By ROBERT PEASE
Construction is underway on the nation's most ambitious broadband network to date-a 20,000-mi nationwide backbone with more capacity than any other single network built in the United States. Aerie Networks (Denver) is installing 8.9 million fiber-mi of alternative-path, city-to-city routes that will connect more than 194 cities, serving a vast majority of the U.S. business market. Completion of the entire network is expected in early 2004.
A key to building any coast-to-coast, multipath fiber-optic backbone often lies in gaining rights-of-way access, particularly if a company intends to deploy and own all of its fiber-optic cable. Many times, it's easier to simply buy or lease an in-place route from another carrier or provider. Aerie, however, intends to build its network entirely from scratch. With that in mind, an extensive rights-of-way initiative was launched- an initiative that netted the company 14,958 mi of rights-of-way from 12 natural gas, oil, and liquid petroleum pipeline companies and communications companies.
"The process of securing the rights-of-way, beginning to end, was about 18 months," says Mort Aaronson, president and chief operating officer at Aerie. "That included a six-month period in which we determined how much of the company they got in exchange. We settled on giving them 30% of the company in exchange for the $150 million of rights-of-way. In the end, what everybody realized-and what actually brought us all together-was that we were all better together than any of us would be individually. So there was some mutual end gain."
The idea evolved while Aaronson was the chief operating officer for KN Energy, the second largest pipeline operator at the time, next to Williams. While looking at the company's rights-of-way system, he realized it entailed a lot of real estate that wasn't being effectively used or leveraged into other businesses. With that in mind, Aaronson sent out a team to hire consultants, one of whom happened to be Peter Geddis, Aerie's chief executive officer and Aaronson's partner.
"Throughout the industry, every pipeline company was a 'Williams-wannabe' that believed you could dig a hole in the ground, drop in a little fiber, and make billions of dollars," laughs Aaronson. "So Pete and I went out with that pitch. We promoted the upside of no capital and operational risk, more miles at play with a telecommunications venture, and not taking a one-time earnings by simply selling the rights-of-way."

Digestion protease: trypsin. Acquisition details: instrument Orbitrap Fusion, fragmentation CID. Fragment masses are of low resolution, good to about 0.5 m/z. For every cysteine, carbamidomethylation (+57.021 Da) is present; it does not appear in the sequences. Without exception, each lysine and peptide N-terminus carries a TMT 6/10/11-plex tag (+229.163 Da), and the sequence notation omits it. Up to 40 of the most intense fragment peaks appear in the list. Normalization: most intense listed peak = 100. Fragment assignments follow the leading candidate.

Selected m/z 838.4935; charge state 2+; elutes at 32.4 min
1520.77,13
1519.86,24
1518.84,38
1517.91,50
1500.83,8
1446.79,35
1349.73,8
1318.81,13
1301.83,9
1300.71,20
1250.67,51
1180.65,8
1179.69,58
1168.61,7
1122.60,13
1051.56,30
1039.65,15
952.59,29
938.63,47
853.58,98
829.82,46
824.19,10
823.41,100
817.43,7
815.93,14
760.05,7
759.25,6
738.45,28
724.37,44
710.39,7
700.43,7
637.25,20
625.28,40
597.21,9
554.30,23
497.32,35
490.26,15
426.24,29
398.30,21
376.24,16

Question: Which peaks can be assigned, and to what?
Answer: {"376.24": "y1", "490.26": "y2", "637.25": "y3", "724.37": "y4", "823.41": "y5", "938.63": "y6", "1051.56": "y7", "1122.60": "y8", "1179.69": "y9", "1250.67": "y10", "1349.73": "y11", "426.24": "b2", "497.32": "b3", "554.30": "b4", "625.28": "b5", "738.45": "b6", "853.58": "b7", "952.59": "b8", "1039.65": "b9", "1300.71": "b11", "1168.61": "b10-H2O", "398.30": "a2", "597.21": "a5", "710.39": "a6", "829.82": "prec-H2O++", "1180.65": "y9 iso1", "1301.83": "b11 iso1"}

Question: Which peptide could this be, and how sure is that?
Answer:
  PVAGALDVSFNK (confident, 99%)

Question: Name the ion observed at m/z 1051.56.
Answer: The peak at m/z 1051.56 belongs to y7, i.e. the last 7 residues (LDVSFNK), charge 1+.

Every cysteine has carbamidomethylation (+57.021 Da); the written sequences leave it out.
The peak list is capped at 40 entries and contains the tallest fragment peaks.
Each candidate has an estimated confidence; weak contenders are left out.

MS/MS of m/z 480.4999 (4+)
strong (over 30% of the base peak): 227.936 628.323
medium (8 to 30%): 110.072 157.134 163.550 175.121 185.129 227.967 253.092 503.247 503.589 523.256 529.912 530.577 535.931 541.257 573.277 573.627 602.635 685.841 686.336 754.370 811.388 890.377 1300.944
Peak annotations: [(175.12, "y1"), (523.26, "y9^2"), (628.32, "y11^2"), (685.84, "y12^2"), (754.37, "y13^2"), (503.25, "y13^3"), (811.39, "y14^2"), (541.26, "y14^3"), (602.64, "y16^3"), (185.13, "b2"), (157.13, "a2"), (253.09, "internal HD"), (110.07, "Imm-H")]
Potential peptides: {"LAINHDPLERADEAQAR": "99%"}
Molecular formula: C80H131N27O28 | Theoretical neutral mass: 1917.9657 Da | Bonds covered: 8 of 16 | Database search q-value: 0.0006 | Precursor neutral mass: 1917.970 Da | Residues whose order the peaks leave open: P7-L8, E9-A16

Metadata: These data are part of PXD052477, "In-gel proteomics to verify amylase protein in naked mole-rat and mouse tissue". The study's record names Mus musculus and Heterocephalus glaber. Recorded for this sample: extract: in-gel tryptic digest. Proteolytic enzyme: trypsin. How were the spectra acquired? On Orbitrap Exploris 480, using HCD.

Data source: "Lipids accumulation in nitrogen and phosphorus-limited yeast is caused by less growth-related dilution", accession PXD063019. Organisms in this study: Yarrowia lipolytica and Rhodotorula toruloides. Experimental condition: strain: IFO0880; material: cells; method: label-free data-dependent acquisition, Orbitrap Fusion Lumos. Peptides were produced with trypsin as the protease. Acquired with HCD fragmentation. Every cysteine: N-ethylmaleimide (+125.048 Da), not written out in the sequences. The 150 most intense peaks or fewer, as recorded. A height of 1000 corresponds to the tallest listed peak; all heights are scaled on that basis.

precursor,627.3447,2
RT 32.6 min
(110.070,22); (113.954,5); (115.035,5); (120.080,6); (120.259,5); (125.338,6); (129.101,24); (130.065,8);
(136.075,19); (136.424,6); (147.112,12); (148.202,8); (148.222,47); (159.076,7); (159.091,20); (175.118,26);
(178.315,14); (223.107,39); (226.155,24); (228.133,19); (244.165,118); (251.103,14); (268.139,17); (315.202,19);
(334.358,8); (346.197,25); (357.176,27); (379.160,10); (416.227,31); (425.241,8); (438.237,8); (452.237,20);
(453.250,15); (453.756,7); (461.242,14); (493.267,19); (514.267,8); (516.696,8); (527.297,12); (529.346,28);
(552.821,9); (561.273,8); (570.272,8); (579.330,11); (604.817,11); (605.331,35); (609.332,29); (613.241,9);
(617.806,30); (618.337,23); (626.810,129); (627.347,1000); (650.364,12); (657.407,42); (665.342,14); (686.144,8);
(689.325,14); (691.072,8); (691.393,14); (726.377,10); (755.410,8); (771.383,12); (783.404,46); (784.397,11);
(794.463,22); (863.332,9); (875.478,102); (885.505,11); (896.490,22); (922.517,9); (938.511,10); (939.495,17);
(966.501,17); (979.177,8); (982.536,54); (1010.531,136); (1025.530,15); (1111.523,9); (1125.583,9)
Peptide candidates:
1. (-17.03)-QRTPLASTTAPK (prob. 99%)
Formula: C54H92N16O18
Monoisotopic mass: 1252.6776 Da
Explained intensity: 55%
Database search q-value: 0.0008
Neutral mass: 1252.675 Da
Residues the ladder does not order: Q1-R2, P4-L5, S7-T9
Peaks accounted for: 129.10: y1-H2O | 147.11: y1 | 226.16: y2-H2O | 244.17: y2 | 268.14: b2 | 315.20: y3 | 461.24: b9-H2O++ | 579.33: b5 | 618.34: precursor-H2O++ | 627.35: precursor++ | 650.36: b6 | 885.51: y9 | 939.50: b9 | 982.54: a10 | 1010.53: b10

The rest is history. Aerie decided to focus on a long-haul, fiber-optic backbone connecting as many business centers as possible across the United States. Unlike carriers that attempt to enable all facets of the business, such as backbone, undersea, metropolitan rings, and access, Aerie saw a new opportunity. It will focus specifically on a backbone network built to serve the city-to-city needs of all the new rings and local connections that are coming on line over the next few years.
"The greatest number of prospects we'll have in a noncompetitive business stance is our sister and brother companies in the industry that are building out those other segments," says Aaronson. "Aerie isn't really building a network so much as a platform to host the network needs of others."
Aerie's basic business plan is fairly simple-find the demand and mass-produce the solution. In this case, Aerie believes the need will be in city-to-city connectivity. Aaronson says there is a definite shortage of bandwidth today in last-mile connections and city rings. But that's also where a huge amount of construction is currently underway, particularly in building metropolitan area networks, putting fiber in the risers, and last-mile connection infrastructure. As these access infra structures are completed, he says, it will inevitably lead to an extreme fiber shortage in city-to-city connectivity. That's the opportunity Aerie plans to leverage with its "mass-produced bandwidth" business.
"Bandwidth is a commodity," says Aaronson. "Commodities are best sold by the most efficient manufacturers of that commodity. The term 'mass-produced,' in our mind, is designed to evoke a meaning similar to that of 100 years ago. At that time, the railroads, pipelines, and roads enabled the industrial revolution. We are manufacturing, or mass-producing if you will, the infrastructure for the application industry. That industry is the new millennium's equivalent of the industrial revolution. Mass production means high quality and lower cost."